Ancient History Notes for UPSC [Part 12] Eastern Indian Kingdoms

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Eastern Indian Kingdoms

Eastern Indian Kingdoms

Kingdoms in eastern india began to appear mostly after the 2nd century BC in Orissa and after the Christian era in areas like Bengal, Assam, etc.

Orissa – The oldest example of any civilization in Orissa after king Ashoka’s Kalinga conquest is of king Kharavela (190 BCE to 170 BCE) of the Mahameghavahana dynasty tracing its descent from Uparichar Vasu of the Chedis. He is said to have conquered kingdoms up to central UP, Magadha and many parts of Satavahana empire without caring for Satakarni of Satavahanas. It also shows that after conquest of ashoka, Kalinga had come out of Magadha rule and established independence. His inscription at Hathigumpha at Udaygiri caves in Bhubaneshwar is famous as it gives year to year description of what Kharvela did. Kharvela also mentions the canals built by the Nandas. Kharvela is said to have conducted the Rajasuya Yagya according to the Hathigumpha inscription.

This proves the existence of a mixed culture where he also donated to Jain monks of his state. Overall, the ports of Orissa carried trade with Romans. Excavations at Sisupalgarh show Roman objects belonging to 4th century AD. Even Samudragupta mentions conquering provinces of Kosala and Mahakantara.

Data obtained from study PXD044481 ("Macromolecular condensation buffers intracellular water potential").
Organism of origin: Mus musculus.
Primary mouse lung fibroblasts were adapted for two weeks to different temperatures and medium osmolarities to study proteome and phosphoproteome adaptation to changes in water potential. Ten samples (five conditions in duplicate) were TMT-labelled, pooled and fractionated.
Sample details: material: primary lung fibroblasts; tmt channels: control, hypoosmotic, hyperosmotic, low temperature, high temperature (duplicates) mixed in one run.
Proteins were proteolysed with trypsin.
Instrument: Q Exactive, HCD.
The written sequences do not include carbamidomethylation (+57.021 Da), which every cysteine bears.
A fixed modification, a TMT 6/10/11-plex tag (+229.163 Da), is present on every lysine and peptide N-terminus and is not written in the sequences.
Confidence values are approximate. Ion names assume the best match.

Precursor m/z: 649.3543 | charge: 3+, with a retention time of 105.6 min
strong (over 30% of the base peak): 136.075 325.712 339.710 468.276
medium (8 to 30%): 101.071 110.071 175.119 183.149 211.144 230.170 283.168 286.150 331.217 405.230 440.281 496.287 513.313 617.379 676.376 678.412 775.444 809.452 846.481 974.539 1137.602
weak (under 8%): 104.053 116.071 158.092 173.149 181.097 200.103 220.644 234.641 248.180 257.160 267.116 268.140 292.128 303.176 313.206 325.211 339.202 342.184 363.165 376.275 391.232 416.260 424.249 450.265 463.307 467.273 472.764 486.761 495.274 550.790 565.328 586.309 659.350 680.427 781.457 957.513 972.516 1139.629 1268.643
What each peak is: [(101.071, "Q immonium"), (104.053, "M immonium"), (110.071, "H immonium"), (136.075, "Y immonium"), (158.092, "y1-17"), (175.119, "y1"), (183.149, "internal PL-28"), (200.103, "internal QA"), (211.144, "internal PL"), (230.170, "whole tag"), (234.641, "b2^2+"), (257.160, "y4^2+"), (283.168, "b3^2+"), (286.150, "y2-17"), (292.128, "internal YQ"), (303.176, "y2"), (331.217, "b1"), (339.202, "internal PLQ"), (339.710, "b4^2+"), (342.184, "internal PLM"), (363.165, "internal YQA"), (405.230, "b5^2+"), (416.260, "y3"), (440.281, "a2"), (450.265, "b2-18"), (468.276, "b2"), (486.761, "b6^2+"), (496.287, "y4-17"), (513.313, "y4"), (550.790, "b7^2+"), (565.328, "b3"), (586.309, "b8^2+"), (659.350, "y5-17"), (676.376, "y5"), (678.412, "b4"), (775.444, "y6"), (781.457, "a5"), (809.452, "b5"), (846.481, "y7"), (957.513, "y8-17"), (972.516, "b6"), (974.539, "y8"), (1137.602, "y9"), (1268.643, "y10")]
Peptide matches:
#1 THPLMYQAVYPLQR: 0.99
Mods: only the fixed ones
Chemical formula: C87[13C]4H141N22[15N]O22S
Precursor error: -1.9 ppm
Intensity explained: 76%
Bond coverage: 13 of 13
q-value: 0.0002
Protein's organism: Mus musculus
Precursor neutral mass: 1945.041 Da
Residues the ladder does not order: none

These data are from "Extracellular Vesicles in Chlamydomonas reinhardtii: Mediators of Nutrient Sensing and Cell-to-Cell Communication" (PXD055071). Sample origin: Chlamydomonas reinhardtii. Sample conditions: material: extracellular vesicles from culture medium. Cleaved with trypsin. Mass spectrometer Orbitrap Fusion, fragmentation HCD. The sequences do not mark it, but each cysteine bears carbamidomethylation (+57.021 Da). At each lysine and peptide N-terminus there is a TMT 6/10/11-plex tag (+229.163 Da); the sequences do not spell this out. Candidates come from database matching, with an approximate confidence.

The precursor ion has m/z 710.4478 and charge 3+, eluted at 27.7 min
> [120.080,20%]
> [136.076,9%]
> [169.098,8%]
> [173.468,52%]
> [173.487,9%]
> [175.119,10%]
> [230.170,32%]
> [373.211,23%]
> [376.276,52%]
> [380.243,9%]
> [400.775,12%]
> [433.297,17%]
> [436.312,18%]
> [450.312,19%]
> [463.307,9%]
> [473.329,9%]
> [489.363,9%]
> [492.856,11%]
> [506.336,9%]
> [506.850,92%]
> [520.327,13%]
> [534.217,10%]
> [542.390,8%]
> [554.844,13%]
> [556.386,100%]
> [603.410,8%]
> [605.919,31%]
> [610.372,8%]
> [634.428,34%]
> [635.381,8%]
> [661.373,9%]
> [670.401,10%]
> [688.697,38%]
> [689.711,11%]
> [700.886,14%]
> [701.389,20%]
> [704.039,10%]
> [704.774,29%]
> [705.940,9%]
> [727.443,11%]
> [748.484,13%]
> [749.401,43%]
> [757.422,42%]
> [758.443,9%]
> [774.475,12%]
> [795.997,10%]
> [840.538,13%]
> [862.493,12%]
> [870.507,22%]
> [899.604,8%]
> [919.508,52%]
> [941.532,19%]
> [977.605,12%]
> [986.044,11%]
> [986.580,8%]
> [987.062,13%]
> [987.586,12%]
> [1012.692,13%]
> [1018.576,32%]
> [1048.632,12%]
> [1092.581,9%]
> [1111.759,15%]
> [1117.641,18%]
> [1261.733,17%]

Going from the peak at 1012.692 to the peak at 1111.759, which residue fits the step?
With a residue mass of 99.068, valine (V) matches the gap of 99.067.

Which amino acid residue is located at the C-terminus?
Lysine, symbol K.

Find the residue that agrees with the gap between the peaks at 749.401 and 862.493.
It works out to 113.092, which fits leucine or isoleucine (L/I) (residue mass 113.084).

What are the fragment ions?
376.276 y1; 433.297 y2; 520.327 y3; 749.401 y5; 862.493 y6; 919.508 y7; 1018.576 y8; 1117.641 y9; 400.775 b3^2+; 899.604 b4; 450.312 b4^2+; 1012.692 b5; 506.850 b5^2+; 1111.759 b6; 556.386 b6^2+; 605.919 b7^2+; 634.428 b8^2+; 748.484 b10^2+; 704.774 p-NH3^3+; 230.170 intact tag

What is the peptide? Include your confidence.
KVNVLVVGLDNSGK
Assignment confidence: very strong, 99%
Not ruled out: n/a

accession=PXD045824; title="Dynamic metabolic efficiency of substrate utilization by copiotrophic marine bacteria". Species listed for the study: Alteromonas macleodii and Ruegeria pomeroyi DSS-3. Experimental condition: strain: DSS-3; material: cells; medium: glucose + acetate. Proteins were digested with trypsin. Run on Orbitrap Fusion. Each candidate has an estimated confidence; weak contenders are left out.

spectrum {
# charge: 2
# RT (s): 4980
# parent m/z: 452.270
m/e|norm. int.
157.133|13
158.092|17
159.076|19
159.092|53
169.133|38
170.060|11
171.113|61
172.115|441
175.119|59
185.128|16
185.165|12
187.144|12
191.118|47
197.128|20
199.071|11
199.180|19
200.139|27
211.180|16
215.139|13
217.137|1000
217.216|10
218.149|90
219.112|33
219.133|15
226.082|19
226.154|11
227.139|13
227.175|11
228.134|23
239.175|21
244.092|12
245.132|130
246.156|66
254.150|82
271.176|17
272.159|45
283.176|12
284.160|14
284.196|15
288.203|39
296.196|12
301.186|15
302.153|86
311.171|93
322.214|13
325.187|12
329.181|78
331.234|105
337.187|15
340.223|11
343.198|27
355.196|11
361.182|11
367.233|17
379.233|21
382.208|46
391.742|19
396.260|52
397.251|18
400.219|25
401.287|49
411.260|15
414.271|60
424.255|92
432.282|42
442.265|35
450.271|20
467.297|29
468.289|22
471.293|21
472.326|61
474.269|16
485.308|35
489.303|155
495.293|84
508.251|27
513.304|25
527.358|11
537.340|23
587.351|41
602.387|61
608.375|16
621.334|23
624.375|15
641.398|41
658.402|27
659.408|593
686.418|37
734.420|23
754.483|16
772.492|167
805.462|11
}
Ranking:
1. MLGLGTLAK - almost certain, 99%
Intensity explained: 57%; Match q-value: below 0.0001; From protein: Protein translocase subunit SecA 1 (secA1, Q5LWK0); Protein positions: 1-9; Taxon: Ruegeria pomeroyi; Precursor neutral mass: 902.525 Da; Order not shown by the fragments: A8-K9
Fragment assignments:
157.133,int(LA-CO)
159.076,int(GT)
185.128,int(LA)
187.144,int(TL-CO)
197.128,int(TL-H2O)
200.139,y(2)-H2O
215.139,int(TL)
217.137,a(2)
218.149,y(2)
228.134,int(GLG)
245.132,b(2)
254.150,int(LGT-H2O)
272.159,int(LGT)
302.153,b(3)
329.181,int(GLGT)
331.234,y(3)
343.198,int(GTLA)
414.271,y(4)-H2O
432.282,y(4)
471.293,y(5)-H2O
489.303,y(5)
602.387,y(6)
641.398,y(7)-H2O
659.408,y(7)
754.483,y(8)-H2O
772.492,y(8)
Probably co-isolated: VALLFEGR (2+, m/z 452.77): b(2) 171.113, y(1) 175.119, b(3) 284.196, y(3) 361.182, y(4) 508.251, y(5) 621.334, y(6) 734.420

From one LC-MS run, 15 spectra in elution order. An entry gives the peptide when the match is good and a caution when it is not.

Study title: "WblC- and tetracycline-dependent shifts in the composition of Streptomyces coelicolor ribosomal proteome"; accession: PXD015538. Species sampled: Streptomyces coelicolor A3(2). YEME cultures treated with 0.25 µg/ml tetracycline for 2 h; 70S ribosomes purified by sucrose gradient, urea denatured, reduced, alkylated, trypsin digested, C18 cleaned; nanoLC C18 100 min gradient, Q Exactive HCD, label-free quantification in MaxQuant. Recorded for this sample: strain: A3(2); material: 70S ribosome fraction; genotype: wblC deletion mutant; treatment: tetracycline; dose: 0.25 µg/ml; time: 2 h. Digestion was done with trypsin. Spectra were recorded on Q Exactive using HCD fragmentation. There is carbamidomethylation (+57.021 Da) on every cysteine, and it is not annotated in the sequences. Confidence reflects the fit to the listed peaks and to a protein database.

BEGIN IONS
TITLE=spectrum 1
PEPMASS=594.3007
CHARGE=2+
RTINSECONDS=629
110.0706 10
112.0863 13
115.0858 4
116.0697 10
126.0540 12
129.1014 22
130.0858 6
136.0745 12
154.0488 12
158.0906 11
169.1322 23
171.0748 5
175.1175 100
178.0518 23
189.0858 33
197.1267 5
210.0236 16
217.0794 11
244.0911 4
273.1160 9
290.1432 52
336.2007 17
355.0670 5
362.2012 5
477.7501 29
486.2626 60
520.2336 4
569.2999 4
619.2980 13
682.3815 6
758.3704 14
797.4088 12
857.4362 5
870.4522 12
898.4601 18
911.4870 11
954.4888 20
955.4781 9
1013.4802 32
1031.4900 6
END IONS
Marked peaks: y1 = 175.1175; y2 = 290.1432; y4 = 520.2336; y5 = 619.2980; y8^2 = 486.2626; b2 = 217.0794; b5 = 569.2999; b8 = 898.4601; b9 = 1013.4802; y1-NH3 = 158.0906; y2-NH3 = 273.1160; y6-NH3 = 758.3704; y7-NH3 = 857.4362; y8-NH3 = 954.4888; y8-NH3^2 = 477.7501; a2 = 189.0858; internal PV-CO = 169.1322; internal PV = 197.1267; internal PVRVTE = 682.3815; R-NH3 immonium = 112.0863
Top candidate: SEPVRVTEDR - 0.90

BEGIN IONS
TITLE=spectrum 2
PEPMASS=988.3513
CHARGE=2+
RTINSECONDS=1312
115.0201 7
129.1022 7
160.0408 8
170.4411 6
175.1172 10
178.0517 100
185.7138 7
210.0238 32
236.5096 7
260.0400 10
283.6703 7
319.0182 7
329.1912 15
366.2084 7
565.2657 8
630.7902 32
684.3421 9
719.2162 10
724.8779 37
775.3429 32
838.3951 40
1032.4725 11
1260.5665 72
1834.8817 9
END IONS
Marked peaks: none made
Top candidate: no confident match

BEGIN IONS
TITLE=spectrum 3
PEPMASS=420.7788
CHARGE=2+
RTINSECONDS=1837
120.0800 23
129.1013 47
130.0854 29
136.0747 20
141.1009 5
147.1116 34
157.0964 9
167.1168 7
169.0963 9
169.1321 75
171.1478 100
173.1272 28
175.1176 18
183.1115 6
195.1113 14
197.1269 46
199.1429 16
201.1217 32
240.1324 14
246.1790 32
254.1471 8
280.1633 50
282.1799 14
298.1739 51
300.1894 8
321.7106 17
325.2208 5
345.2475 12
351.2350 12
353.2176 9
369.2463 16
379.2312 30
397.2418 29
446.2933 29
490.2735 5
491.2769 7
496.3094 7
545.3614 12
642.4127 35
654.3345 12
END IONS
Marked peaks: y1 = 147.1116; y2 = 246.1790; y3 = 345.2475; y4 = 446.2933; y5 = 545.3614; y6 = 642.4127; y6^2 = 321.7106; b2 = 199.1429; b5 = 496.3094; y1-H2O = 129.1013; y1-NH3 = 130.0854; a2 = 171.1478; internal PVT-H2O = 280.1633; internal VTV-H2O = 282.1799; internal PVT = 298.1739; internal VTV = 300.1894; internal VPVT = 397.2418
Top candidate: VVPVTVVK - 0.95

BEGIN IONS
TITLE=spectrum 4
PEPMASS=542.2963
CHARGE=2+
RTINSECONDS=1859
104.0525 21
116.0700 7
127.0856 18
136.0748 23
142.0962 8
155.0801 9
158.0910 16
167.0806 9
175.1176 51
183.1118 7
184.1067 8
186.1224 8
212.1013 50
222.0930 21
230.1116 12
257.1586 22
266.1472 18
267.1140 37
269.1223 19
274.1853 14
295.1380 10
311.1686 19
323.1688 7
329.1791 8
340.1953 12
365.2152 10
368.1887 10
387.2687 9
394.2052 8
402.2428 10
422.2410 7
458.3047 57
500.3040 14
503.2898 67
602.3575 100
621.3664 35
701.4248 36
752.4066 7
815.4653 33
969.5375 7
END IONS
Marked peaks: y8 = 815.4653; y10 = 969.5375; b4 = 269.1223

Apart from Kalingas, we have Matharas, Vasishthas, Nalas and Manas who formed kingdoms in Orissa. Nalas area of influence was in forests of Bastar district and Madhya Pradesh. The Nalas had issued gold coins and had an elaborate system of administration. The Manas issued cooper coins. The Matharas ruled near the Mahendragiri mountains. They used to give religious endowments called Agraharas for supporting religious institutions. Most of the times, they were exempted from tax.